If 12 Gauge isn’t the best example of a one-hit wonder in 1990’s rap, he’s certainly in the conversation for the top five. There is only one chance you have his self-titled album or remember who he is, and that’s because for a brief period of time in 1993, “Dunkie Butt” was tearing the club up.
Isiah Pinkney decided to make a song about his love of the gluteus maximus, and owning to his Georgian accent, the word “Donkey” came out more like “Dunkie” when spelled phonetically. The Miami Bass inspired song’s music video featured exactly the amount of cheesecake one would expect, no more or no less, and producers David Michery and Doug Grigsby deserve the credit for capitalizing on the booty shaking rap phenomenon the same year Tag Team released “Whoomp! There It Is.” Unfortunately at that point Pinkney, Grigsby and Michery were all out of ideas, so bad LL Cool J “I Need Love” style ripoffs like “Lay You Down” came next.
“12 Gauge” didn’t come with a parental advisory sticker, probably because the record label was trying to fool people into thinking this was some sexy R&B singer, but even songs like “Lay You Down” verge on vulgar with 12’s protestations to make a woman “cum over and over and over.” I suppose when your life’s sole ambition is to “ride that donkey butt” there’s not any chance you won’t make blatantly lewd odes to sexuality. At least he stays true to form with songs like “Bend Over (Ooh Lord)” and “Ghetto Freakin.” It makes you feel like the whole album was designed to duplicate his one hit and try to create another, and I defy you to prove me wrong on that.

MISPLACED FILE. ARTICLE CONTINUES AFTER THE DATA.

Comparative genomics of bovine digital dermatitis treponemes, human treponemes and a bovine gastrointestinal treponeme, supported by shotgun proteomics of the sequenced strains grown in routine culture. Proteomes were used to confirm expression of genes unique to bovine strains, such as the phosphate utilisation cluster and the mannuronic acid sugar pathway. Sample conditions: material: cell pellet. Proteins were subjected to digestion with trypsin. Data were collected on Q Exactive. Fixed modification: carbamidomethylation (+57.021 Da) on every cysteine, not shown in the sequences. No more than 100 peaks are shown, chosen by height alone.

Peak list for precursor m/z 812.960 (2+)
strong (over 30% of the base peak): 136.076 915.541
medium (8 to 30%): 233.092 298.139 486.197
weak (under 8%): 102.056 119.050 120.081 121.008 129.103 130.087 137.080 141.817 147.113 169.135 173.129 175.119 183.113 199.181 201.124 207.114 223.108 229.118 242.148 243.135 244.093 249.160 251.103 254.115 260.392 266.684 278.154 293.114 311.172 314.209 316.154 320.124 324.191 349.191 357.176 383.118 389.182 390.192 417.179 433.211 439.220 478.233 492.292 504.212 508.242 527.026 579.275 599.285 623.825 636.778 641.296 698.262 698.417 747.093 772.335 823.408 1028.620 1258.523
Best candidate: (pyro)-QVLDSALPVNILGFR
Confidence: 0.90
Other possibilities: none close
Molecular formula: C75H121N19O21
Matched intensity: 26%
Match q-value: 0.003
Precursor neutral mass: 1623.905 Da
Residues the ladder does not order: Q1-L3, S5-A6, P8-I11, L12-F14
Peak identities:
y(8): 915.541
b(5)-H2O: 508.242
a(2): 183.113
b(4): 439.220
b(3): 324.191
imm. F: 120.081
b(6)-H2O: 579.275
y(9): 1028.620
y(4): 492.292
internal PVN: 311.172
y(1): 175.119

It’s as predictable as it is relentless on songs like “Rump,” “Freak It” and “Grip Ya Hips.” At some point you have to marvel at the fact that 12 Gauge wasn’t signed to Luke Records, because he sounds like a protege of Luther Campbell, although admittedly a better rapper than Uncle Luke. Yeah, I said it. Neither one are going to win awards for their rhymes, but Luke tends to repeat one phrase over and over and disguise it as a song, whereas 12 is rapping actual bars and verses even if he only has one topic on his mind.
This leaves me somewhat ambivalent about “12 Gauge” on the whole. 12 is undeniably a one hit wonder, and nothing on this album is as good as his one hit, but I’d still rather listen to this album than Luke’s “In the Nude” from a year earlier. There’s not more depth to it per se but since the rapping is better and the production is comparable, I can at least say that 12 deserved his 15 minutes of fame between 1993 and ’94. The fact that two follow up albums completely flopped doesn’t shock me, but for the sake of nostalgia alone this one isn’t a complete waste of time.